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This Month's Expert: Amanda Clark

Amanda Clark is a graduate student in the Department of Biological Sciences at Auburn University and an NSF graduate fellow. She uses molecular techniques to learn about ecology. Amanda is also runs an ecology camp for kids in Alabama. In her free time Amanda enjoys hanging out with friends, crocheting and hiking. Amanda will be our expert for the month of September. Maybe you share her love for animals or her passion for science? Or you have questions for Amanda? She would love to hear from you and will be responding to your questions in each article. Do check out Amanda's three-part story...

My Path To Science

In high school, I already knew I wanted to work in science! I’ve always wanted to answer the question: Why does this happen and how? I was a part of a team called B.E.S.T., which stands for B oosting E ngineering S cience and T echnology. Teams would work together to build robots that could complete jobs in a competition. In my first year, we had to build a robot that could fix a problem with the Hubble Space Telescope -- a telescope that was launched into outer space in 1990 and that is still taking really amazing photos of space today! Our robot had to turn off a switch, just like your...

What Is Ecology?

People who are studying connections between living things or between living things and the environment are called ecologists. Ecology is all about relationships, or connections! Ecology seeks to answer questions about how living things are linked together like, “What is the connection between sharks and remoras, the cool suckerfish that can be seen clinging to sharks?” It seeks to answer questions about how living things are linked to certain habitats like, “Why can you only find the pink land iguana on one of the Galapagos Islands?” Ecology even seeks to answer questions about human...

Amanda Clark

Amanda Clark is a graduate student in the Department of Biological Sciences at Auburn University and an NSF graduate fellow. She uses molecular techniques to learn about ecology.

Amanda is also runs an ecology camp for kids in Alabama. In her free time Amanda enjoys hanging out with friends, crocheting and hiking.

Following My Love For Animals

During my early childhood years, I would spend time with my step-dad in Alabama, fishing and hiking through the woods. This is where I found my first box turtle crossing a busy road. I rescued the animal out of harm’s way. Without money for afterschool programs and sports, I would spend my spare time catching crawfish, tadpoles, frogs, and making home-made fishing poles. I would catch minnows in buckets, and use the minnows to catch larger fish, primarily sunfish, crappie, and catfish. I moved back to Chicago in the 3rd grade and became saddened that I was unable to swim at local beaches and...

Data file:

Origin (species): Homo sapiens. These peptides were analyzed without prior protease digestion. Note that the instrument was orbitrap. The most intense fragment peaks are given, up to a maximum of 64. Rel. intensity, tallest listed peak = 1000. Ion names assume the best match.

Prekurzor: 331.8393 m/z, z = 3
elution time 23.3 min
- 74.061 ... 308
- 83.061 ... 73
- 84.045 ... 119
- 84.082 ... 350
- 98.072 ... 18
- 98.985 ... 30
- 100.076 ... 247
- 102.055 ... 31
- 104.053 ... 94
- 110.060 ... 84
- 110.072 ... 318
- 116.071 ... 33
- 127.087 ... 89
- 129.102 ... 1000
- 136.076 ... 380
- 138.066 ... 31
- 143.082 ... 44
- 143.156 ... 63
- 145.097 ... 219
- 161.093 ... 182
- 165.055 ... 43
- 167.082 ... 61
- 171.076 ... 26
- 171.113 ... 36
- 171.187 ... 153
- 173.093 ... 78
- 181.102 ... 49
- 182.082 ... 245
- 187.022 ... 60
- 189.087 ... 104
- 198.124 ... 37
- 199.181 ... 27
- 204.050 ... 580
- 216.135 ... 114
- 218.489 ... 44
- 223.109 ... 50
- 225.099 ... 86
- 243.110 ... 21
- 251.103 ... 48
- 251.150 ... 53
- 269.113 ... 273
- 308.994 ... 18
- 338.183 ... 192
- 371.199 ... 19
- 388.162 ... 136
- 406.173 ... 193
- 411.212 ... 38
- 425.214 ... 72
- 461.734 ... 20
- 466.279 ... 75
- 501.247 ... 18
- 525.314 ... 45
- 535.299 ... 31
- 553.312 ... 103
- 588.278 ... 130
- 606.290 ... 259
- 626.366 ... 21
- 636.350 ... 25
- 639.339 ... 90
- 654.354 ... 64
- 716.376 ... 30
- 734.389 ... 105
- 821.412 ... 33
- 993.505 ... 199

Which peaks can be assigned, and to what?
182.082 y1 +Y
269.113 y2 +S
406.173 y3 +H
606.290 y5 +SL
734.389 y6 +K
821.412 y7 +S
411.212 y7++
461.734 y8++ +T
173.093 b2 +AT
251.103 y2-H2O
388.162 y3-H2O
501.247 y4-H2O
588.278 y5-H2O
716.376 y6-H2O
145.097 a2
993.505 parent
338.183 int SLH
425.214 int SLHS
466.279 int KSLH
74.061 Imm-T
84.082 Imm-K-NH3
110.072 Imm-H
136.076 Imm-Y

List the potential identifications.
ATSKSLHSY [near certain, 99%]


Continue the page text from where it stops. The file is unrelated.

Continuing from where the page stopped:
What Is Wildlife Biology?

The mission of the U.S. Fish and Wildlife Service is to conserve, protect, and enhance fish, wildlife, plants, and their habitats for the continuing benefit of the American people. Our agency’s programs are among the oldest in the world. A wildlife biologist is someone who studies and/or manages wild animals and their habitats. They observe and document how wildlife interact with their environment. Wildlife biologists also study the physical characteristics of animals and their behaviors. They look at the impact (both positive and negative) that humans have on wildlife and natural habitats...

My Work As A Wildlife Biologist

As a wildlife biologist at the Savanna refuge, I have a job with many duties. I work on a turtle headstart program, help manage fish and ducks, and increase public awareness of wildlife. One major project I’ve been involved in is overseeing the conservation and restoration of the ornate box turtle population in Illinois state. These turtles, which live in sand prairies, are facing a huge threat. Their habitats have declined significantly primarily due to development, agriculture, and farming. Habitat loss is a huge factor threatening the survival of these turtles. Then there are predators...

Jeramie Strickland

Jeramie Strickland is a Wildlife Biologist with the U.S. Fish and Wildlife Service. He works at the Upper Mississippi River National Wildlife and Fish Refuge, which is one of the most visited refuges in the nation.

Carolina Grandellis: My Personal Story

My interest in science began with my curiosity of the natural world around me when I was a child. My father told me that I was full of questions, always asking about insects and plants in the garden, and wondering why it rained. He had a busy job trying to answer all my questions, trying to explain to me things like the water cycle. I recall that I wanted to be a doctor or a designer, and biology was not my favorite subject during high school. However, there was a turning point when I became fascinated with genes and DNA. It was absolutely remarkable to me to learn that every living organism...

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